The concept of arbitration in unfair dismissals explained
The Fair Work Commission is not a court. It is an administrative body or an arbitral body. It is exists not to declare the law but to make law, thus in the exercise of its arbitral or arbitration functions it creates rights not declares what they are. This is a trick subject and I can recall trying to master the notion in constitutional law at university some decades ago.
The following extract from a recent case explains the issue quite well.
“The background facts in this matter are not in dispute. Nor is there any dispute as to the nature of the relief being sought. It is accepted that an administrative tribunal like the Commission cannot exercise the Commonwealth’s judicial power. Re Cram; Ex parte Newcastle Wallsend Coal Co Pty Ltd (1987) 163 CLR 140 and authorities referred to therein. The ascertainment, declaration or enforcement of legal rights is the exercise of judicial power. If opinions are formed about such matters in the course of arriving at a conclusion about what rights should exist in the future, the functions can legitimately fall within the arbitral power conferred on the Commission Ranger Uranium Mines Pty Ltd; Ex parte FMWU (1987) 163 CLR 656. These concepts have been stated and applied in various High Court decisions.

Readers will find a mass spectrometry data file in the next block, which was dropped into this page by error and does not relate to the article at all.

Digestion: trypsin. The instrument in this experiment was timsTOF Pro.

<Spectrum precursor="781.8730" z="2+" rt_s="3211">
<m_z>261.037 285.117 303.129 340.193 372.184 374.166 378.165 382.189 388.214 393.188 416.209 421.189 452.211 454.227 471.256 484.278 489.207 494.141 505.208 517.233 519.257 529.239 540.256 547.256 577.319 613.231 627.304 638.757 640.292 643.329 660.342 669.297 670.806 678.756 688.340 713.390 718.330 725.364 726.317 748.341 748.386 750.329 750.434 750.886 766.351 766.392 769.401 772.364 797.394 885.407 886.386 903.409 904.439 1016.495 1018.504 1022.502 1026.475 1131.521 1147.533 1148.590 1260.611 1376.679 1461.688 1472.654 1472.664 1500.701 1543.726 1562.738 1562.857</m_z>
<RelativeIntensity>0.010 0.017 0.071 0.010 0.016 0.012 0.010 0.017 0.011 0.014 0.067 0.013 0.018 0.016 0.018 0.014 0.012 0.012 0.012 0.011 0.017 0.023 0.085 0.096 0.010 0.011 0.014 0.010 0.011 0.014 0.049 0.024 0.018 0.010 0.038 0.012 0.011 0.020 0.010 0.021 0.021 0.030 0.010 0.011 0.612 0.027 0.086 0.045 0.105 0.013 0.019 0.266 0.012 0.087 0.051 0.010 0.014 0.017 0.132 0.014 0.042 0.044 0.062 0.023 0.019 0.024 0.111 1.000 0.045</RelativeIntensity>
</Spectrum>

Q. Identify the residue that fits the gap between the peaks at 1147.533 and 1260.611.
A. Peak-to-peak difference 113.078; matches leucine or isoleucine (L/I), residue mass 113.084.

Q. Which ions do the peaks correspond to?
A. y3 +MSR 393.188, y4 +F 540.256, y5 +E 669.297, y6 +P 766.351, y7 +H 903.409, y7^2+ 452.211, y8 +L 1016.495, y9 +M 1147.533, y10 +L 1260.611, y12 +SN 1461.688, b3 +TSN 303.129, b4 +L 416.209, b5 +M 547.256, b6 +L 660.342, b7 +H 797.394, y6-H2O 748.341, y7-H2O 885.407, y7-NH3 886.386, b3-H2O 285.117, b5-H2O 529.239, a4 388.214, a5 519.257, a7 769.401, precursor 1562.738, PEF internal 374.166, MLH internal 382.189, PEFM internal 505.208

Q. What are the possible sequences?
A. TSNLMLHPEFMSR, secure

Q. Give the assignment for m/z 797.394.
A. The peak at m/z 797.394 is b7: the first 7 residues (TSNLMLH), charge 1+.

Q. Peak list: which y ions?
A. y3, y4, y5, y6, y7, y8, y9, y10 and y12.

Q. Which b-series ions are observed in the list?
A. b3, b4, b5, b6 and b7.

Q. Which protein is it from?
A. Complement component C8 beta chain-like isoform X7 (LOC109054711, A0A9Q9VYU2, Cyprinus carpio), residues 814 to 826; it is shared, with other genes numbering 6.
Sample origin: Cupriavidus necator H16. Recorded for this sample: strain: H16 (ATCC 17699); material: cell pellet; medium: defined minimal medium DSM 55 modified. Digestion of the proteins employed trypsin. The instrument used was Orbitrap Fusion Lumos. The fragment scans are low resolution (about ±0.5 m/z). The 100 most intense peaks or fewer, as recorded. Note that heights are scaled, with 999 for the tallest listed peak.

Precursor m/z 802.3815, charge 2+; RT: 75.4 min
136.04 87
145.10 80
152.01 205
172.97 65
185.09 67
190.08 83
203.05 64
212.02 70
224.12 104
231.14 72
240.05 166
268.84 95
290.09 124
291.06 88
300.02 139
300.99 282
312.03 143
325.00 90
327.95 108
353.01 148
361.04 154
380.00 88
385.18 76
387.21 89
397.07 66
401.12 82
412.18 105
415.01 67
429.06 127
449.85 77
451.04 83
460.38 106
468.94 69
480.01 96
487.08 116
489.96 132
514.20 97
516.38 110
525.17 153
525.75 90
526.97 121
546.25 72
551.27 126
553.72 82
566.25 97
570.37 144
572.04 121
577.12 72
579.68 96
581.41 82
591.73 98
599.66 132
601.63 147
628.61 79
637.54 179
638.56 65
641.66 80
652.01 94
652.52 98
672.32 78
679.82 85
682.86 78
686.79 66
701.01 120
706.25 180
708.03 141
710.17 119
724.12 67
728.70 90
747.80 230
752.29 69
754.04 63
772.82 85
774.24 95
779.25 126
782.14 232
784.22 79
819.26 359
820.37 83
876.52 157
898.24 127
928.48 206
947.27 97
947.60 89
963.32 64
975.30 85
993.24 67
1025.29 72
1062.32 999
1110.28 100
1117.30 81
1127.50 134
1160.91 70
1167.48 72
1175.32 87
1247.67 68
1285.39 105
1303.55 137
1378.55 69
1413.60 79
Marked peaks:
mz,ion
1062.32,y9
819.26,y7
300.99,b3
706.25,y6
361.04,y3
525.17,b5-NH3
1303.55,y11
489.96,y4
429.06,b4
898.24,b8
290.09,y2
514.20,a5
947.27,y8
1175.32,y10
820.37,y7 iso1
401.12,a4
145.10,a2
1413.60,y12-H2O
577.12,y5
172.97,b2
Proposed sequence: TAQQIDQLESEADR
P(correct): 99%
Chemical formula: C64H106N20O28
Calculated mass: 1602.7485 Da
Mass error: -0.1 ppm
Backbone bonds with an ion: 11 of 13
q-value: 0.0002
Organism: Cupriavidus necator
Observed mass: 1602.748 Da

The Ranger Uranium Case concerned a consideration of the Commission’s predecessor’s powers to order reinstatement of dismissed employees. The High Court said: